I know there was a controversy back in 09 about the quality of various axles...but since I was sure mine for fine it didn't pay attention.
Well, on our weekend tour, I suddenly became an interested customer.
Question: now that that issue appears resolved what are the recommendations for the best quality axles?
Bill, was that a new axle that broke? Hopefully there was no real damage to your T.
Not new and no damage, but real frightening. We were on an uphill grade after traveling on a curving road with a lot of downhill time. The car in front of me was abruptly slowing, so a dropped the throttle and hit the low speed pedal to stay back. SNAP! and then no forward or back control. After the car stopped it began drifting back and all I saw was a brass radiator from my follower getting closer. I avoided him by pulling hard on the parking brake and slowly drifting off the side. Could have been a total disaster going downhill.
Now with all the different suppliers and prices just want to know what experience says is the best replacement and get back on the road--with ultimate safety. Thanks, Bill
Gotta think about this one, I can see it with a
dump truck stuck with 20 ton on the back but a
1200 lbs car?? That was a defected axle in my book.
It was more likely a 100+ year old axle that has been subjected to 100+ years of strain, misalignment etc. New axles are about $85 each. I think it is a good investment. Personally, I like the new ones from Snyders. Chaffins sell the same ones and maybe some of the other vendors. I think Snyders are having them made but most of those guys wholesale parts back and forth to the other retail outlets.
I also think safety hubs are a good investment.
Samuel, the axle that broke in my 1924 coupe was probably a defected axle in your book also. It was only about 75 years old. Bearing all look good and it broke at a low speed in my pasture.
The break looked like it started to crack before it broke. (Different colors at the break)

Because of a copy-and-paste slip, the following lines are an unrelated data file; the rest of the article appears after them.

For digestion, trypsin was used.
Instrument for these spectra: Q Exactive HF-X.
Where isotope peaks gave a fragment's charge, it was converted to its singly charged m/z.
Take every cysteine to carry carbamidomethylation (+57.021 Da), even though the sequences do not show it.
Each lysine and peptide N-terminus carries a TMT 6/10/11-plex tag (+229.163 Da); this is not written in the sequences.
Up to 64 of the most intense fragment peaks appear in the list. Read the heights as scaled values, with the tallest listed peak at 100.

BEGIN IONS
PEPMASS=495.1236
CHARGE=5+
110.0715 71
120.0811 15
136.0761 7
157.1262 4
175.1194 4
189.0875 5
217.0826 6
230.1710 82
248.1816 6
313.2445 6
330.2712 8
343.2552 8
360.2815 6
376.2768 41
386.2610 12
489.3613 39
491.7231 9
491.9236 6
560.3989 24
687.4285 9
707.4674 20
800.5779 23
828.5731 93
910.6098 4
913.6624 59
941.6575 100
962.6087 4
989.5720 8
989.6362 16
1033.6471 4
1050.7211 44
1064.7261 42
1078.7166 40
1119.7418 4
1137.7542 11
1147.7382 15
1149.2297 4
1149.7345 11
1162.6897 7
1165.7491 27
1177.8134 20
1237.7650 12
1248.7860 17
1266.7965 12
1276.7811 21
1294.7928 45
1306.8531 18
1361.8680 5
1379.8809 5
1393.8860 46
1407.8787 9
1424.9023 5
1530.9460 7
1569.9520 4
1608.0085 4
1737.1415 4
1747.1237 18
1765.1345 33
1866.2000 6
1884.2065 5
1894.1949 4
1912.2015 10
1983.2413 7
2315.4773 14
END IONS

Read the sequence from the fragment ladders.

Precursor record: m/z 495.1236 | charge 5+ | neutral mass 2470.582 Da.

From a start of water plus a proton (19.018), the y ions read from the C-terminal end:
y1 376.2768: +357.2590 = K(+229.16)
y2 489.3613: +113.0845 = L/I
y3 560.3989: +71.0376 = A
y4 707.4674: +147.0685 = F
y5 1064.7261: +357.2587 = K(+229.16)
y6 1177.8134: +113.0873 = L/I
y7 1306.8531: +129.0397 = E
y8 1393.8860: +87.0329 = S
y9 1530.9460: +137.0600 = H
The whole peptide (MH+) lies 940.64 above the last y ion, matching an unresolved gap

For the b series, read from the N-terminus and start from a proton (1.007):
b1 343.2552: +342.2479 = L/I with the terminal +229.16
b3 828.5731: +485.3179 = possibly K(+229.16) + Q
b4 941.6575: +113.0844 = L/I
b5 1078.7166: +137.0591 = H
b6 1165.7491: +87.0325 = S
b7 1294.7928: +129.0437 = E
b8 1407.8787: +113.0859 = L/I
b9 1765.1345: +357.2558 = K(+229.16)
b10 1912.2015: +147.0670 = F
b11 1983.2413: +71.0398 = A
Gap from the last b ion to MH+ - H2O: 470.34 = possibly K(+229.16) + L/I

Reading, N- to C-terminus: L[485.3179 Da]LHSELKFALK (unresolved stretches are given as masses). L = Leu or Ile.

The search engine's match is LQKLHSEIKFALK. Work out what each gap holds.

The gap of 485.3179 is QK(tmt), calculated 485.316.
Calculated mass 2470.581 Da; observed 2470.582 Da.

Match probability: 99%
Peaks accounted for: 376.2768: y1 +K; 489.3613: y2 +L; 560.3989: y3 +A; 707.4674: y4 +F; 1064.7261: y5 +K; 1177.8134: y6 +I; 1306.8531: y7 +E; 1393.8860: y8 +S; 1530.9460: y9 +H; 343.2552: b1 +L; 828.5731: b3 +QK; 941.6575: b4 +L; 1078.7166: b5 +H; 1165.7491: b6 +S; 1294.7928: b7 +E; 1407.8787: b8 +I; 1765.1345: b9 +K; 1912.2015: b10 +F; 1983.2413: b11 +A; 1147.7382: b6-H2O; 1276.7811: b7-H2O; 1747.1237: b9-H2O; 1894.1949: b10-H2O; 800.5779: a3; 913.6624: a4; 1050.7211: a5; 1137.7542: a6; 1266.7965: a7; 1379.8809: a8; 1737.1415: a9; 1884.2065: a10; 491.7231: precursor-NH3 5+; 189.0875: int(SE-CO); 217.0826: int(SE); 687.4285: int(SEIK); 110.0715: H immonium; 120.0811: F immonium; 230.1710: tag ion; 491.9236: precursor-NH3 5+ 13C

It broke at about the same point as the one in the picture.
Yup. IMHO, one other critical things that seldom gets done in a rebuild is to straighten and align the differential housings. Just having the end of the housing in alignment with the center parting line of the housing is not alignment. The housings need to be checked with a custom gauge setup that assures all four bearing/sleeves are in lateral alignment. Most are not in these old rear ends. Being out of alignment creates a lot of stress on those bearings and axles. It causes wear, heat, fracture and compounds other problems that might not get worse if the housings were in alignment.
If not for the largeness of the job and my embarrassing lack of mechanical aptitude, I'd install a pair of the new, longer axles to accommodate my Rocky Mountain Brakes. The shims (which seem to be necessary with Rockies and the original, shorter axles) cause a bit of wheel-wobble and I still have a little bit of rubbing going on, besides. One of these days, I'll find a nearby shop that can do this kind of work.
Bob! You don't need any mechanical aptitude, just get the rear-end book and flow it step by step. Go into it thinking "I'm going to rebuild my entire rear-end and drive shaft" and you'll have a great time. Plus, afterwards you can claim mechanical apt-ness.
Some observations from the scene:
It is obvious close up that this was a break which had been developing for some time before it snapped. The harsh torque, jamming the low pedal even at low speed to avoid the car ahead was the final blow.